New marijuana taxes that go into effect January may increase prices, but probably will not reduce marijuana consumption, said several policy experts and dispensary staff.
California voters approved Proposition 64 in November 2016, allowing residents over the age of 21 to possess up to one ounce of marijuana and grow up to six plants. The proposition also allows businesses to sell marijuana starting in January.
Steven Davenport, a UCLA alumnus and policy researcher for the RAND Corporation, a think tank based in Santa Monica, said he thinks marijuana prices will rise during its first year of legalization.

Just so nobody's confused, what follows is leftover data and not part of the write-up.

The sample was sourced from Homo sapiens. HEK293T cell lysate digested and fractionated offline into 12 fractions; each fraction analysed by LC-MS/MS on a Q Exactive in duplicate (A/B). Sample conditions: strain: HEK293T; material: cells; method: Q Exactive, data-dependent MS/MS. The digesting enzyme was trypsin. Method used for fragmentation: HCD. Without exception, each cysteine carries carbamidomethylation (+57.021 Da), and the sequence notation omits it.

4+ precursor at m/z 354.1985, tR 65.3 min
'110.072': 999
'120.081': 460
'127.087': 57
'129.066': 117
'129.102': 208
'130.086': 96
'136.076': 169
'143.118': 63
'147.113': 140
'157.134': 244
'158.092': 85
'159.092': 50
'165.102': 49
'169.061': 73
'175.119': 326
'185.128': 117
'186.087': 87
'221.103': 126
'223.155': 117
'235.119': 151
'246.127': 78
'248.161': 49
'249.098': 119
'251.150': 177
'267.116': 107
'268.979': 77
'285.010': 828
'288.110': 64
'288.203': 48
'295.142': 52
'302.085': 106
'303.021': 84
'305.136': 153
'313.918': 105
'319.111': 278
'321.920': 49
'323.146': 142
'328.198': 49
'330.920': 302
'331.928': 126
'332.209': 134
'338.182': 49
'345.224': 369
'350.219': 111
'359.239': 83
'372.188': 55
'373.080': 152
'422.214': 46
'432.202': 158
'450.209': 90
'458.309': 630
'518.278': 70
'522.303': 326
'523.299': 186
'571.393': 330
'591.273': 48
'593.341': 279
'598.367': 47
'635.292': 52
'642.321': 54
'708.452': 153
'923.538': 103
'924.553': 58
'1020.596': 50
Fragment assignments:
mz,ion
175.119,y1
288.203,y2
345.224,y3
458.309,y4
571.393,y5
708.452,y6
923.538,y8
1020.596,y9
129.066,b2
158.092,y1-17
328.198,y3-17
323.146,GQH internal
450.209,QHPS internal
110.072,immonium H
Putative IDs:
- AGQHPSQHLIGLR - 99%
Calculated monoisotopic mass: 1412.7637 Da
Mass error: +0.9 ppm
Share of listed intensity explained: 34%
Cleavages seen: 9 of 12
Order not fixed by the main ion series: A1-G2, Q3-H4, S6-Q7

Davenport, who has worked on the Liquor and Cannabis Board in the state of Washington, which legalized marijuana in 2012, added he thinks prices will drop once the market stabilizes.
“In Washington, for example, prices started as high as $25 per gram because the state did not start with enough growers and did not have enough supply,” Davenport said.
The black market price for an eighth of an ounce of marijuana in California is about $20, compared to about $50 in dispensaries, according